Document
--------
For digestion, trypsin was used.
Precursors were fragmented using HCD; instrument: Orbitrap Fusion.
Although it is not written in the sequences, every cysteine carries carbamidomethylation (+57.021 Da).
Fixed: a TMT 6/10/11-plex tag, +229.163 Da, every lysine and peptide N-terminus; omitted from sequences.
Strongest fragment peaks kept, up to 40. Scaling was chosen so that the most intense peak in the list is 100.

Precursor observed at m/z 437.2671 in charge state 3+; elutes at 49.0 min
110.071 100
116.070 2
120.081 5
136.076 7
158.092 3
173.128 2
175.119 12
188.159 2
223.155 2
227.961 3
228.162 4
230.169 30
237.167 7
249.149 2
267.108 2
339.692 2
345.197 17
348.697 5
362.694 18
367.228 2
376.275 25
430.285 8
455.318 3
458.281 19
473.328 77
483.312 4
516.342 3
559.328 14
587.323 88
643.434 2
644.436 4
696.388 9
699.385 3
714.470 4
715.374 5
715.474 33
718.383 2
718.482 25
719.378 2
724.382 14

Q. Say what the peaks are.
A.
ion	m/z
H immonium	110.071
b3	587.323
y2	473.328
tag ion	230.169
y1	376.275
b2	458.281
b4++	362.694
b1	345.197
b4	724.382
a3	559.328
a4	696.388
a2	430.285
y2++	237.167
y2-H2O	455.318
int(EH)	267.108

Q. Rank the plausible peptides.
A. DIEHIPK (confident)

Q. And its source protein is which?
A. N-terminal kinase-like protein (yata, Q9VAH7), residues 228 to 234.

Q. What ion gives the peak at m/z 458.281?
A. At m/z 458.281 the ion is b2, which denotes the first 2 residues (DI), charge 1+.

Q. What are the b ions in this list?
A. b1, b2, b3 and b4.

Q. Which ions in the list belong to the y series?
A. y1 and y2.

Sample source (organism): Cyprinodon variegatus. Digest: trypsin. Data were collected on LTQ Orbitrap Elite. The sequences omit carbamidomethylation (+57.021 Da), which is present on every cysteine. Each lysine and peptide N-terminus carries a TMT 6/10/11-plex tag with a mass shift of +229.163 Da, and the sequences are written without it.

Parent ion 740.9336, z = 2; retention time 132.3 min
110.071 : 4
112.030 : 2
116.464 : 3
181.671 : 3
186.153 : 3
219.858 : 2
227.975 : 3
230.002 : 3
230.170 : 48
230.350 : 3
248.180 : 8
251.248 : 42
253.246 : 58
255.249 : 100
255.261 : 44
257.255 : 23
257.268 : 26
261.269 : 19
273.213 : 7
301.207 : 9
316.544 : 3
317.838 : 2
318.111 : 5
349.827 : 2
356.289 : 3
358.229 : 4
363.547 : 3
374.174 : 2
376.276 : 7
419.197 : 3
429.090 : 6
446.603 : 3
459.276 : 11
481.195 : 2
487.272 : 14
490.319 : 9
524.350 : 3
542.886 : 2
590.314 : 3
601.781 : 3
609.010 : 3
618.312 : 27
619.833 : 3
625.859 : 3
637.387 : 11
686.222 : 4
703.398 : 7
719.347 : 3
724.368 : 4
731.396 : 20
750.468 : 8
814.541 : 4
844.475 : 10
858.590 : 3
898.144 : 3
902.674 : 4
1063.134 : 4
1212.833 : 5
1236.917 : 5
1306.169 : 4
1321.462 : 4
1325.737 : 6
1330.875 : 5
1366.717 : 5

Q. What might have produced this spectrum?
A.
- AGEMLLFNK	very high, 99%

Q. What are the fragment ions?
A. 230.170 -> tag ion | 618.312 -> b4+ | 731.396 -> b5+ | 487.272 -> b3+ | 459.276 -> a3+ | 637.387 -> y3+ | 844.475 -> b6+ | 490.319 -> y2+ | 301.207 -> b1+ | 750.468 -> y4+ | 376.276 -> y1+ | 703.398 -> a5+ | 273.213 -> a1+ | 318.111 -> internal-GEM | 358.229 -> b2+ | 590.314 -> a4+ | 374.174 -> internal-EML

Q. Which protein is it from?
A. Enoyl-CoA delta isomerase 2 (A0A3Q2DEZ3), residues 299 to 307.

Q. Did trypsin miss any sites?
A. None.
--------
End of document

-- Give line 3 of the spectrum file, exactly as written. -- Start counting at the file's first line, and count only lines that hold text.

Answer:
Although it is not written in the sequences, every cysteine carries carbamidomethylation (+57.021 Da).